Non-Irrad.
Cells (%) a,b
γ-Irrad. d

UV-Irrad. e
Filaments
Non-Irrad.
(%) a,c
γ-Irrad. d

UV-Irrad. e
LMM2629rec+ ruv+02.50.70.28.82.4
LMM3188ruvABC0.758.376.44.618.618.1
LMM3196recG0.13.720.21.631.925.6
LMM3610ruvABC recG3.059.464.17.137.732.4
LMM3183recB0000.47.28.7
LMM3625recB ruvABC0.211.343.53.419.117.7
LMM3682recB recG00.30.10.86.110.5
LMM4134recB ruvABC recG00.415.01.312.411.6
LMM3545recO0.19.321.50.813.853.5
LMM3600recO ruvABC1.261.435.32.521.252.0
LMM3601recO recG0.214.721.93.525.060.7
LMM3604recO ruvABC recG4.651.955.95.233.634.3
LMM3599recB recO0.10.10.31.621.621.7
LMM3602recB recO ruvABC001.22.120.321.0
LMM3603recB recO recG000.42.221.221.8
LMM3605recB recO ruvABC recG0.10.10.21.719.116.6
a The frequencies of the particular cell types in the total cell population were calculated from micrographs. For each strain, at least 1000 cells were counted. b Only cells showing no trace of DAPI fluorescence were considered to be anucleate. c Cells longer than 10 μm were considered filaments. d Cells were irradiated with γ-dose of 100 Gy. e Cells were irradiated with UV dose of 5 J/m2.
Disclaimer/Publisher’s Note: The statements, opinions and data contained in all publications are solely those of the individual author(s) and contributor(s) and not of MDPI and/or the editor(s). MDPI and/or the editor(s) disclaim responsibility for any injury to people or property resulting from any ideas, methods, instructions or products referred to in the content.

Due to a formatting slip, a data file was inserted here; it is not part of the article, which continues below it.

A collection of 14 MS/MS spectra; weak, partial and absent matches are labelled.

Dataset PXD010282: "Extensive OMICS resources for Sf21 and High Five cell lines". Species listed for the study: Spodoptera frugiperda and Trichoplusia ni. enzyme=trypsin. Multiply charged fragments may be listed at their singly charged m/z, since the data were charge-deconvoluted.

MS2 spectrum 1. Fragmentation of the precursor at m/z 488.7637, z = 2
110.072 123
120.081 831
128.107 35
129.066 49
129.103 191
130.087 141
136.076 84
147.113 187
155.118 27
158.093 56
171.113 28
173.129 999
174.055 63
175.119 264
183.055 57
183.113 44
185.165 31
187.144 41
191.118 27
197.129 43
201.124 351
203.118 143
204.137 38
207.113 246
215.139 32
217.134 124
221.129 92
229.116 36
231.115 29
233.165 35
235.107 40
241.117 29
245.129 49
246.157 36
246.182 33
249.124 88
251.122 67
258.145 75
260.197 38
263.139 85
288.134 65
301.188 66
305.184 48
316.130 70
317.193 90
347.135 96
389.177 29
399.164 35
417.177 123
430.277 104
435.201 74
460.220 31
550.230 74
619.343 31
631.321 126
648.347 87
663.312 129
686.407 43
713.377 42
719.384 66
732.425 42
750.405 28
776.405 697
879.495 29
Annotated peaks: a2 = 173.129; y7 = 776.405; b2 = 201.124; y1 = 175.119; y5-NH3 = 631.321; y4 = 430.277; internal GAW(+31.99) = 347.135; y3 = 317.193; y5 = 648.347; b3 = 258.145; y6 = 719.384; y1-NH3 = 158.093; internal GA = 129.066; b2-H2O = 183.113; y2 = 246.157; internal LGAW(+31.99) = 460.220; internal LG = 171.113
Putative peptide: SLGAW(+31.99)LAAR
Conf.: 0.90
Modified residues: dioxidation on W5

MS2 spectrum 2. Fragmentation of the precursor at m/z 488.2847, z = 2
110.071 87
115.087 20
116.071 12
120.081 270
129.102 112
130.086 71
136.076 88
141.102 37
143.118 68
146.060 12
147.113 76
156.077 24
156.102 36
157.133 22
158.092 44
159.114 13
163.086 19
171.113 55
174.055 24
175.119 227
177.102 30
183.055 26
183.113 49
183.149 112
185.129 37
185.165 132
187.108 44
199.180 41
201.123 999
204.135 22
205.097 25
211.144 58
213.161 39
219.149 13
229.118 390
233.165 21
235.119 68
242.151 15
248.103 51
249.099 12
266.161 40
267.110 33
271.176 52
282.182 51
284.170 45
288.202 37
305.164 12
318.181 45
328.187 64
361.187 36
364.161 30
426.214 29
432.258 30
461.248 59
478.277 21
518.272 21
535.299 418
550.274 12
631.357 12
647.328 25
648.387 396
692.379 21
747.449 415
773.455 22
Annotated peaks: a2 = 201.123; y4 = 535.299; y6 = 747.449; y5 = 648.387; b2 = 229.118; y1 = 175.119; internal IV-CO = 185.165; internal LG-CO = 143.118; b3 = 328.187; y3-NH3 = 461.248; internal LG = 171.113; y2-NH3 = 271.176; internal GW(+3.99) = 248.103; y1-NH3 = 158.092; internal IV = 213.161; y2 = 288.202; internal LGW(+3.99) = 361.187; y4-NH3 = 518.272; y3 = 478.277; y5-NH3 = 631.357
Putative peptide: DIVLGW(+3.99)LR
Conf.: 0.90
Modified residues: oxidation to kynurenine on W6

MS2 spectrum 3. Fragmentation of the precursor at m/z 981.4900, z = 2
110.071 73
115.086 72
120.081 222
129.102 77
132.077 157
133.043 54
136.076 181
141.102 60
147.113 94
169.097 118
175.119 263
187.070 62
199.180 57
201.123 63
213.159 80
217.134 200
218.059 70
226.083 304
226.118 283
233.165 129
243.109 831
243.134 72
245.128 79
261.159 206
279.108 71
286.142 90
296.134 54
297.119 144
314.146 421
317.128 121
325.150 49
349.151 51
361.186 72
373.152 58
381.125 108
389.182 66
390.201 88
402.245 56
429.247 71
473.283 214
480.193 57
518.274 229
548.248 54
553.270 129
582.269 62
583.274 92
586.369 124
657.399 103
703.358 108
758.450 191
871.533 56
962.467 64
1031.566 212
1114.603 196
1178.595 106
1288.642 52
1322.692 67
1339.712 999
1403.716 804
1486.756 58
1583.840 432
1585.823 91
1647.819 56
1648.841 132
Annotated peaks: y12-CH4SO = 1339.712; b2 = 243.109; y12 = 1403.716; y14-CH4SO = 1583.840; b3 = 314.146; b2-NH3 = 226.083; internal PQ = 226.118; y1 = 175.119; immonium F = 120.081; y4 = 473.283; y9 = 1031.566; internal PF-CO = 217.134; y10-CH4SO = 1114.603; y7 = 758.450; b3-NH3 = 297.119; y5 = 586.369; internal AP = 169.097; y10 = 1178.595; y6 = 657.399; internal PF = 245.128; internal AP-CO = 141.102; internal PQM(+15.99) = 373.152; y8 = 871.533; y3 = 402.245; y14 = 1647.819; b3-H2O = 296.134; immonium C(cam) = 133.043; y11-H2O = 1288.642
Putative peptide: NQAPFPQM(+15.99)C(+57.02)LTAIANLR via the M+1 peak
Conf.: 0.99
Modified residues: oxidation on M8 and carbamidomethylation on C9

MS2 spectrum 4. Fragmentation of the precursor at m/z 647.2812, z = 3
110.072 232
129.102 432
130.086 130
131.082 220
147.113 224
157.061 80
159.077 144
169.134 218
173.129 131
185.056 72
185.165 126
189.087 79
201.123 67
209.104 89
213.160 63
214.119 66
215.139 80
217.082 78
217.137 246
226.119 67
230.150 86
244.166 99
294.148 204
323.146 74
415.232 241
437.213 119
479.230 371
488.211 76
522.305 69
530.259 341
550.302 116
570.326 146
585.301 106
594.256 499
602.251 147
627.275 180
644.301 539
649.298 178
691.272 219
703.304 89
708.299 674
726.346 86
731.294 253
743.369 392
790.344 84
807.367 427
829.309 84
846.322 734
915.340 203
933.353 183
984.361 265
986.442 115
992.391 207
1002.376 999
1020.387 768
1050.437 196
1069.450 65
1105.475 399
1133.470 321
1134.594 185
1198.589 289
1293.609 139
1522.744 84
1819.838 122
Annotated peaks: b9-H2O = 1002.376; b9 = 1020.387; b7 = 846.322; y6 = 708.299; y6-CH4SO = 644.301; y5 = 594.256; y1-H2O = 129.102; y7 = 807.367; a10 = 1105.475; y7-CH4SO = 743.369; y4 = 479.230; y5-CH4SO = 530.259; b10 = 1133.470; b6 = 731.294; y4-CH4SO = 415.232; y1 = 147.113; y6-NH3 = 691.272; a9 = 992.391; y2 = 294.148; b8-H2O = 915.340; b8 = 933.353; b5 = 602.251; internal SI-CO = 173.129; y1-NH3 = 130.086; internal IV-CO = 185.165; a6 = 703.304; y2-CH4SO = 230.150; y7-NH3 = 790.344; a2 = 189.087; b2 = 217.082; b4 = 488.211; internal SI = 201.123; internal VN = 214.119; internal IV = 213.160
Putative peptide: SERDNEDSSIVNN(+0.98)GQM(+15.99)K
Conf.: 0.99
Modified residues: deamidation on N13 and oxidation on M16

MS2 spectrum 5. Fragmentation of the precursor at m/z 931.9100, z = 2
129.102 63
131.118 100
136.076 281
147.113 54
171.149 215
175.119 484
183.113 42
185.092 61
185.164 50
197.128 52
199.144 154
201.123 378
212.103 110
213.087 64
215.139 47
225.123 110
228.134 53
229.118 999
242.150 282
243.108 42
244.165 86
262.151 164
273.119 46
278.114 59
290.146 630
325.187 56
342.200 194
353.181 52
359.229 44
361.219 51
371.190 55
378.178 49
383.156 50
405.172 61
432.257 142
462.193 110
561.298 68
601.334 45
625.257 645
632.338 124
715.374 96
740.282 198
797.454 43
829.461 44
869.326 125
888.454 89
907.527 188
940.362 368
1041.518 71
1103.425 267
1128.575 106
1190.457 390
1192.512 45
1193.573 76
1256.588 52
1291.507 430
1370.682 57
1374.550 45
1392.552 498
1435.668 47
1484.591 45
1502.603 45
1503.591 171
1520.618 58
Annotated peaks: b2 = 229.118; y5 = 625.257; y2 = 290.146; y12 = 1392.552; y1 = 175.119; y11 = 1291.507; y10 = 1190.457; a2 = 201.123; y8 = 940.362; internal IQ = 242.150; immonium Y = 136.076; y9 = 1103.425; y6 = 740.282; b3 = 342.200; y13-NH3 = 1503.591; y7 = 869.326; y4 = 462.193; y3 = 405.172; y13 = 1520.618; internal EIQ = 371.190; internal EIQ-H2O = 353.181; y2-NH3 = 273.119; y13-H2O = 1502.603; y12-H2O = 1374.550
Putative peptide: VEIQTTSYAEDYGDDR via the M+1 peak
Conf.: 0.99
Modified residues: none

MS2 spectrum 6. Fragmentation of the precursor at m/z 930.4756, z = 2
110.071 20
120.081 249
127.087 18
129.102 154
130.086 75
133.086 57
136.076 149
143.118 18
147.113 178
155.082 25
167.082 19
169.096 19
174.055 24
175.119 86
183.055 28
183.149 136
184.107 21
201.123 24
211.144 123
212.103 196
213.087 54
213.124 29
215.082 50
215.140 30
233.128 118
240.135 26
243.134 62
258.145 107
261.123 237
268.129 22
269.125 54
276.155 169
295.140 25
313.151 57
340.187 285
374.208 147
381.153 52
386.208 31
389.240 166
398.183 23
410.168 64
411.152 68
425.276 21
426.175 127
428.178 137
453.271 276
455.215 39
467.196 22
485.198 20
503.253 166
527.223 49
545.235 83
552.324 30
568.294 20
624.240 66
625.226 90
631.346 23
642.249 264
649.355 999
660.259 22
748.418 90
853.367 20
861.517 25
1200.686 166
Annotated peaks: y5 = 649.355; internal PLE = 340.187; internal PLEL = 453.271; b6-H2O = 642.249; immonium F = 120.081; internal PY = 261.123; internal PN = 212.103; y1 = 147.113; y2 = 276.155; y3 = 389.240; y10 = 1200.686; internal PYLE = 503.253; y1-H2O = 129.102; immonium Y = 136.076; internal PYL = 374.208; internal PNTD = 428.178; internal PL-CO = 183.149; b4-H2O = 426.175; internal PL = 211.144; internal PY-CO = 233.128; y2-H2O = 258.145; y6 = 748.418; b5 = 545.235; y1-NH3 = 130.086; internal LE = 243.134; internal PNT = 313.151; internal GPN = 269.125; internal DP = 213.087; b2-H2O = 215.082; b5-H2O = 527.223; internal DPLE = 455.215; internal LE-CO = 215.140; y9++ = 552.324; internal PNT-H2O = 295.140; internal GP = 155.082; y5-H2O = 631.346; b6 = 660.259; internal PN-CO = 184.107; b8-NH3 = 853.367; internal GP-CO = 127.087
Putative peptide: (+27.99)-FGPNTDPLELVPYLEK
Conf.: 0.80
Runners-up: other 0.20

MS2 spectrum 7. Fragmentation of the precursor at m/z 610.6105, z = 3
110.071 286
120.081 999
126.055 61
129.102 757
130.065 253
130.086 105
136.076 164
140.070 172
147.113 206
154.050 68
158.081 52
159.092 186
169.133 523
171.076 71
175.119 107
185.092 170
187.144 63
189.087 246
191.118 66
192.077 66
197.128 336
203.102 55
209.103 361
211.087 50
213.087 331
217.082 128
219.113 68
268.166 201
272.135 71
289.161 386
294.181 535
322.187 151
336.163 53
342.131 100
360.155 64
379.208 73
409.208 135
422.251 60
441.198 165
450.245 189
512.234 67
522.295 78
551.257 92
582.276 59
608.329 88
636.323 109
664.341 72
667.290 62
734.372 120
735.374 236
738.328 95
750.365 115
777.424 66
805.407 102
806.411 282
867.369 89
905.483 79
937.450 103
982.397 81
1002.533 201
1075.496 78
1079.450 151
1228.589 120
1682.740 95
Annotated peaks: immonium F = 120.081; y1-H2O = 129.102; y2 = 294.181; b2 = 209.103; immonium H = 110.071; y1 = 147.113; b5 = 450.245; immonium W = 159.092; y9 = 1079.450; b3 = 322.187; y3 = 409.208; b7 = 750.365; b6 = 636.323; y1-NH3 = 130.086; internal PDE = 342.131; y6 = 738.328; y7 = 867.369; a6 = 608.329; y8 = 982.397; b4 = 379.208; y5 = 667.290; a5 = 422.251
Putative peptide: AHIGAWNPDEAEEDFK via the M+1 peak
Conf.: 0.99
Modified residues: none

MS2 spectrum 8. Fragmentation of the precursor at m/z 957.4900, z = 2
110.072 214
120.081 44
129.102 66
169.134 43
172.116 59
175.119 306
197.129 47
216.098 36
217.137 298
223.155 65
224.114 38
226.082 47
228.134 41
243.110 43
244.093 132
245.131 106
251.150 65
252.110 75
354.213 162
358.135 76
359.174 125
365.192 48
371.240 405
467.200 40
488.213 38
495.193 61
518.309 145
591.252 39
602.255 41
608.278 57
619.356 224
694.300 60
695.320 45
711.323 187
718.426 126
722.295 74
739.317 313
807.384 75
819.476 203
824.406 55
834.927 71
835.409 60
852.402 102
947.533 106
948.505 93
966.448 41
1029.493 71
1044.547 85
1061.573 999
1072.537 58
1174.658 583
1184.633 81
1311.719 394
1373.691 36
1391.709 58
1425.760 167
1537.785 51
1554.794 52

Share and Cite

MDPI and ACS Style

Zahradka, K.; Repar, J.; Đermić, D.; Zahradka, D. Chromosome Segregation and Cell Division Defects in Escherichia coli Recombination Mutants Exposed to Different DNA-Damaging Treatments. Microorganisms 2023, 11, 701. https://doi.org/10.3390/microorganisms11030701

AMA Style

Zahradka K, Repar J, Đermić D, Zahradka D. Chromosome Segregation and Cell Division Defects in Escherichia coli Recombination Mutants Exposed to Different DNA-Damaging Treatments. Microorganisms. 2023; 11(3):701. https://doi.org/10.3390/microorganisms11030701

Chicago/Turabian Style

Zahradka, Ksenija, Jelena Repar, Damir Đermić, and Davor Zahradka. 2023. "Chromosome Segregation and Cell Division Defects in Escherichia coli Recombination Mutants Exposed to Different DNA-Damaging Treatments" Microorganisms 11, no. 3: 701. https://doi.org/10.3390/microorganisms11030701

Note that from the first issue of 2016, this journal uses article numbers instead of page numbers. See further details here.

Article Metrics

Back to TopTop